Football workout programs are broken into four parts: off-season, spring season, summer and in-season. Throughout the year the frequency and intensity of your workouts will change, but the exercises you complete will remain fairly consistent. Most strength coaches believe in adjusting sets, reps and weights but focusing on the same lifts throughout the year in order to improve technique constantly. The amount of running you will do in the program may vary significantly as there are several well-respected philosophies regarding when to begin speed training.
Your strength coach will provide you with the exercises that your program emphasizes. In most cases these will include the bench press, squat, incline and power or hang clean. The off-season program begins as soon as your season ends and concludes at spring break. The first week or two will consist of strength and speed testing and introduction of the lifts and drills that you will be completing. After technique is discussed and all of the athletes have recorded their max lifts, regular workouts will begin. All strength coaches vary the sets and reps as the off-season progresses. In addition, the off-season program will include some form of running and flexibility drills, likely focusing on proper running technique as a base for future workouts. Retesting of the four major lifts and any running exercises that have been emphasized occurs the week before spring break.
When you return from spring break, depending on the size of your school, you may participate in spring football practices. These are full-pad practices that occur over a six-week period between spring break and the last few weeks of school. If your team does not do padded practices, spring season incorporates non-contact football drills. Once again, your sets and reps will begin at 50 percent of your new max for 10 to 12 reps. After two weeks the weight will increast to approximately 70 percent while the reps decrease to 6 to 8. Finally, in the last two weeks, you will lift 85 percent or more of your max for no more than five reps. By this time your max recorded before spring break should be easy to lift. Less time will be spent on speed training because you will be going through padded or unpadded football workouts when outside. After the spring season ends, you will spend the last two weeks of school retesting again and handling administrative issues.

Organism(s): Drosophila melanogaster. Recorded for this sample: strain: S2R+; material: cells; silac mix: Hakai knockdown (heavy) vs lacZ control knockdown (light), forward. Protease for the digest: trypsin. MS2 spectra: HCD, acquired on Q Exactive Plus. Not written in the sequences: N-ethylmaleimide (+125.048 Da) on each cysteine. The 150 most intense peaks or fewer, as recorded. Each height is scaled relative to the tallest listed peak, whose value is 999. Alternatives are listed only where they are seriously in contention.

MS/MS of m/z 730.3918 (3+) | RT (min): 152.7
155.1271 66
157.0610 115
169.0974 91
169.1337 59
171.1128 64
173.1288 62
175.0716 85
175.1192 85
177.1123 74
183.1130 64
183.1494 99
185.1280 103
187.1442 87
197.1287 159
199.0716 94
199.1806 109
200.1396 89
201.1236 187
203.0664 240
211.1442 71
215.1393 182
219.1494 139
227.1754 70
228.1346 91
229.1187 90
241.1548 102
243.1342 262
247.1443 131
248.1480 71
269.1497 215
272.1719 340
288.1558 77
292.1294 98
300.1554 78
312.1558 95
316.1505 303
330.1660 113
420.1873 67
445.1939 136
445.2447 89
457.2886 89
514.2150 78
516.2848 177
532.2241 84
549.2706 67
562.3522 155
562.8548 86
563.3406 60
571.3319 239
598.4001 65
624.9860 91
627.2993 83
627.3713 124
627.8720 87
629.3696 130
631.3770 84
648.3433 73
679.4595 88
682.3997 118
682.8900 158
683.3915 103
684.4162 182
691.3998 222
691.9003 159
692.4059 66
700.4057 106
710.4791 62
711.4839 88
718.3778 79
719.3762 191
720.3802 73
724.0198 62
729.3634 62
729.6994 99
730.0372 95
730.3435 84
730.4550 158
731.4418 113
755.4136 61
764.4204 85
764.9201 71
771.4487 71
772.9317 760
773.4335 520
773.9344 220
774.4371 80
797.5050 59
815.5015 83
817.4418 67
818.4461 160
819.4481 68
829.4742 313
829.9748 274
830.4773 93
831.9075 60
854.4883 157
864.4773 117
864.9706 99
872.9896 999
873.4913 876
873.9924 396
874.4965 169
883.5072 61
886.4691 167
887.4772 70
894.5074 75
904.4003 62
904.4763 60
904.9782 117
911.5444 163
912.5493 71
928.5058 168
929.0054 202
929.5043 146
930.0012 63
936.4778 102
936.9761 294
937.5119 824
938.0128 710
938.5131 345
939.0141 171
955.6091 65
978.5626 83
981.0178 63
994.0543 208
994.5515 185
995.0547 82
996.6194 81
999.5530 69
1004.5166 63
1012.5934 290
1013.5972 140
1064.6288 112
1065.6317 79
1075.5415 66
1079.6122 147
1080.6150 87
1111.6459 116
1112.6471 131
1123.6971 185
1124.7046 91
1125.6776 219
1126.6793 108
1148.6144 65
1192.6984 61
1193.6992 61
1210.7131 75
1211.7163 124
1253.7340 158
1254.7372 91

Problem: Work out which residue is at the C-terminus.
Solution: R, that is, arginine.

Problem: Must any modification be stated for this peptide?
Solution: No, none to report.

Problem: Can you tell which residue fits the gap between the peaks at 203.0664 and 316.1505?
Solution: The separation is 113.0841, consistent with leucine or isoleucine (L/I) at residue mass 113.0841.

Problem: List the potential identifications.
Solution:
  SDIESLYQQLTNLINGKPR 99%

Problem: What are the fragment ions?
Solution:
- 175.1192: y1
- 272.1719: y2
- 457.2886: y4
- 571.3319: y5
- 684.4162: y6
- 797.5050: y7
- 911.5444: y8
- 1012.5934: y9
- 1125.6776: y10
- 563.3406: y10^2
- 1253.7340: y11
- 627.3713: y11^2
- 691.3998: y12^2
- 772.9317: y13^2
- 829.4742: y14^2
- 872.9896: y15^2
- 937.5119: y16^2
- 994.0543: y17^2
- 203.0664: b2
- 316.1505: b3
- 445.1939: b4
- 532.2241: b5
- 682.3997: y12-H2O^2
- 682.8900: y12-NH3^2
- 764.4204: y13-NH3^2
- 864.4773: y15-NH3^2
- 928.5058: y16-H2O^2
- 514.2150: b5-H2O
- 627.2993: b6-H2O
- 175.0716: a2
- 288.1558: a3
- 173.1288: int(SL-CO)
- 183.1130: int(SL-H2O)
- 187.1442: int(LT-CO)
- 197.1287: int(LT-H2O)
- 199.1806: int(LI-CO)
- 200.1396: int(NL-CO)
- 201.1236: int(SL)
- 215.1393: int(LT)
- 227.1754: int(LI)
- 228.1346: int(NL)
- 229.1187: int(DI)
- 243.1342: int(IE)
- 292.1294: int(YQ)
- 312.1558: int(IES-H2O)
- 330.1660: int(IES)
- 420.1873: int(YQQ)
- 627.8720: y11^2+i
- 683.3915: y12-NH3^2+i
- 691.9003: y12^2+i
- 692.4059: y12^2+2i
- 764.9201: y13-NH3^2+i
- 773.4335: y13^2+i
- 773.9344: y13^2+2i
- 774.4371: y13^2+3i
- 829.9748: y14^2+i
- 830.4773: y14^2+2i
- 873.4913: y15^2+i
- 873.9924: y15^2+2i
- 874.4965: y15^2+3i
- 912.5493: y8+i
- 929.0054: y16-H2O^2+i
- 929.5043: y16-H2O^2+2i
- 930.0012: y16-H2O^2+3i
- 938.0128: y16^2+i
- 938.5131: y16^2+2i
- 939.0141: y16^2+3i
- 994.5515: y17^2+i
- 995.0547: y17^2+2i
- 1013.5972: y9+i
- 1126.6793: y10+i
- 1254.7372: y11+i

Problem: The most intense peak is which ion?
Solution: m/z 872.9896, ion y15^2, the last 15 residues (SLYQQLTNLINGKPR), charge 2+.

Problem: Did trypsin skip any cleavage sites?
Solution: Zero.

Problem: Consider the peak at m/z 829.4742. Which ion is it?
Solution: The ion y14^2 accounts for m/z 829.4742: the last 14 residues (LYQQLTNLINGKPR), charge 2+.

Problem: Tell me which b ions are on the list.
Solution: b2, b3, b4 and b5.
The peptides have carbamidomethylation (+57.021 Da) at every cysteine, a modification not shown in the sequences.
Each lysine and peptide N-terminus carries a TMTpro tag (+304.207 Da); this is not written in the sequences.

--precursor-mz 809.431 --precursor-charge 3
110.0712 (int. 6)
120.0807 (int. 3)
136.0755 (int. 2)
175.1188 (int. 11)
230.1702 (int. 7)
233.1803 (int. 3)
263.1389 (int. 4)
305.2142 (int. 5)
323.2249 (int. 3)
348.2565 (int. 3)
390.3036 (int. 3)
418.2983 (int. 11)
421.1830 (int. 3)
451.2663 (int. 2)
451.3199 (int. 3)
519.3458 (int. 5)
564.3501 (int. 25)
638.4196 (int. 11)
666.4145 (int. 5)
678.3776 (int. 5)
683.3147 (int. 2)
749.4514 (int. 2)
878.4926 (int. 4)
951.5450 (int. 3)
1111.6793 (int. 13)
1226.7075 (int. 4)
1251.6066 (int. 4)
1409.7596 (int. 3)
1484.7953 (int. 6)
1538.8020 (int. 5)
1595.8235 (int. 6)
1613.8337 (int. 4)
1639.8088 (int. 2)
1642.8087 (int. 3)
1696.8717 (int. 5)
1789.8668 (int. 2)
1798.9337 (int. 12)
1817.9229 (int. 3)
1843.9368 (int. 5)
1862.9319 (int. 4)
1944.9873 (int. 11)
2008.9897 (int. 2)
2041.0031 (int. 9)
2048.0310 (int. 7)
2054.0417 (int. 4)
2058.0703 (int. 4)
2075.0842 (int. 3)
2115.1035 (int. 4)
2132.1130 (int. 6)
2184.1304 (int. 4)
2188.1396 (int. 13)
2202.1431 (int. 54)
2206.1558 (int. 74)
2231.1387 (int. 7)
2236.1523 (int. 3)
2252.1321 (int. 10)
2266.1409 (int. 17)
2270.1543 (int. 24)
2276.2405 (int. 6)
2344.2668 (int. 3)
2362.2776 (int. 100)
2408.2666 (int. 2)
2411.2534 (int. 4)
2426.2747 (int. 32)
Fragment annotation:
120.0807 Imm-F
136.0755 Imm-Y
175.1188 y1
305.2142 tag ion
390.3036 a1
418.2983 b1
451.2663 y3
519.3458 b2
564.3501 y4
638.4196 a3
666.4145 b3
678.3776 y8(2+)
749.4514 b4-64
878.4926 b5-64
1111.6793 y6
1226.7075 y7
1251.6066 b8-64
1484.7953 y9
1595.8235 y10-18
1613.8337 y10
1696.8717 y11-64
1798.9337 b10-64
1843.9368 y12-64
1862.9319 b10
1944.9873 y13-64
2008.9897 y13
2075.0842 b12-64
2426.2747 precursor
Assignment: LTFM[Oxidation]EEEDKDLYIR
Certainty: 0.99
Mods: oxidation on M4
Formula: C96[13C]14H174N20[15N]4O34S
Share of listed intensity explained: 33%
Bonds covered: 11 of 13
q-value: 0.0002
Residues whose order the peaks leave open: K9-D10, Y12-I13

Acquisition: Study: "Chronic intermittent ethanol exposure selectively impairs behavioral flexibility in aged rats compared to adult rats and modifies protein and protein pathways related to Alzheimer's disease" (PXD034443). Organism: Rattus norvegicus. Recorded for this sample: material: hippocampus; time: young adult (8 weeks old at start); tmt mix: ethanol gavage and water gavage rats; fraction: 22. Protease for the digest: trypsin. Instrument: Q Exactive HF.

The difference between a successful season and a disappointing one is summer workouts. Coaches may not be present, and even if coaches direct the workouts, athletes are not in school, so it is easier to skip workouts. The best teams never miss a day of summer workouts. Most summer workout programs are nine weeks long, with a break for the 4th of July and a week off before practices begin. The sets, reps and weight percentages follow the same pattern as all previous periods, with each of the three phases lasting three weeks. Running workouts are intense during the summer and focus on short bursts of speed and acceleration as well as change-of-direction drills.
The first week of practices will include strength and speed testing, used by coaches to judge which players worked out throughout the summer. Before you begin playing games you likely will continue to lift three or even four days each week. Once games begin you will lift on Mondays, Wednesdays and likely Saturdays. Each workout is a full-body workout designed not necessarily to increase your strength but rather to maintain that strength throughout the season. In addition, the Saturday workout will include flexibility and running in order to work the soreness from the game out of the system.